Ultrasound and magnetic resonance imaging for group stratification and treatment monitoring in the transgenic adenocarcinoma of the mouse prostate model
Journal article, Peer reviewed
MetadataShow full item record
Original versionThe Prostate. 2020, 80 186-197. 10.1002/pros.23930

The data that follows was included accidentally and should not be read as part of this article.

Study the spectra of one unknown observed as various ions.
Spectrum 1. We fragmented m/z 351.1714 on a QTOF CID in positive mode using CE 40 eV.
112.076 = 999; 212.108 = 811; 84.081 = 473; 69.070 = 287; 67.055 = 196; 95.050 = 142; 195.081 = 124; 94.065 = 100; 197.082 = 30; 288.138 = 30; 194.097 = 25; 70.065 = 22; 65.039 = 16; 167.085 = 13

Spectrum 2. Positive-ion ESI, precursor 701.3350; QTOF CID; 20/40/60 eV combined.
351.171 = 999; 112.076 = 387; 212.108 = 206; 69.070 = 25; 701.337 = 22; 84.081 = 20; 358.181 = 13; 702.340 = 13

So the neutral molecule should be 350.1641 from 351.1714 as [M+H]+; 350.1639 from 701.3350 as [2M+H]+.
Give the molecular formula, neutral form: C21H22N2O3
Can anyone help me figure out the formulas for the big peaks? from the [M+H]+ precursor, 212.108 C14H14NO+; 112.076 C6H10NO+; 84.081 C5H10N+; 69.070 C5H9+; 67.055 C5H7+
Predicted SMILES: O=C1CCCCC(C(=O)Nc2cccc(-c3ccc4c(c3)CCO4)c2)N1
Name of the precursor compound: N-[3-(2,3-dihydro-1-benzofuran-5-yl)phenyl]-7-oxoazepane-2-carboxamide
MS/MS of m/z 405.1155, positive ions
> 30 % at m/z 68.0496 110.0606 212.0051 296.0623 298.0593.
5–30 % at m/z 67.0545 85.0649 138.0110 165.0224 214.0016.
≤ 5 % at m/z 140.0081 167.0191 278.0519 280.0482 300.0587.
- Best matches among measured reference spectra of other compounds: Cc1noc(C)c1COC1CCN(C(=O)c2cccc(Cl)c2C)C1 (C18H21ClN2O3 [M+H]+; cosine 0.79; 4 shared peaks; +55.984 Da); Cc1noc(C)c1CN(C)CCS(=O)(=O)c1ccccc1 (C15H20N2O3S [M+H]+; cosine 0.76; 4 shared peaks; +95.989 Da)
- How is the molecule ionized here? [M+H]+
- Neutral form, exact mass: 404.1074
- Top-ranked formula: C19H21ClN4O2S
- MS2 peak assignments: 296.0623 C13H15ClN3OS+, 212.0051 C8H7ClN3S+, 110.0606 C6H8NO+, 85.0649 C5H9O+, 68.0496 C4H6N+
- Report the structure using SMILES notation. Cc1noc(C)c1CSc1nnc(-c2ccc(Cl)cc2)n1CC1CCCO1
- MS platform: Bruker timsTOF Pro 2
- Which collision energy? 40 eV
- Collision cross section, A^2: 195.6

Background:The transgenic adenocarcinoma of the mouse prostate (TRAMP) is a widelyused genetically engineered spontaneous prostate cancer model. However, both thedegree of malignancy and time of cancer onset vary. While most mice display slowlyprogressing cancer, a subgroup develops fast‐growing poorly differentiated (PD) tumors,making the model challenging to use. We investigated the feasibility of using ultrasound(US) imaging to screen for PD tumors and compared the performances of US and magneticresonance imaging (MRI) in providing reliable measurements of disease burden.Methods:TRAMP mice (n = 74) were screened for PD tumors with US imaging andfindings verified with MRI, or in two cases with gross pathology. PD tumor volumewas estimated with US and MR imaging and the methods compared (n = 11). For non‐PD mice, prostate volume was used as a marker for disease burden and estimatedwith US imaging, MRI, and histology (n = 11). The agreement between themeasurements obtained by the various methods and the intraobserver variability(IOV) was assessed using Bland‐Altman analysis.Results:US screening showed 81% sensitivity, 91% specificity, 72% positivepredictive value, and 91% negative predictive value. The smallest tumor detectedby US screening was 14 mm3and had a maximum diameter of 2.6 mm. MRI had thelowest IOV for both PD tumor and prostate volume estimation. US IOV was almost aslow as MRI for PD tumor volumes but was considerably higher for prostate volumes.Conclusions:US imaging was found to be a good screening method for detecting PDtumors and estimating tumor volume in the TRAMP model. MRI had betterrepeatability than US, especially when estimating prostate volumes.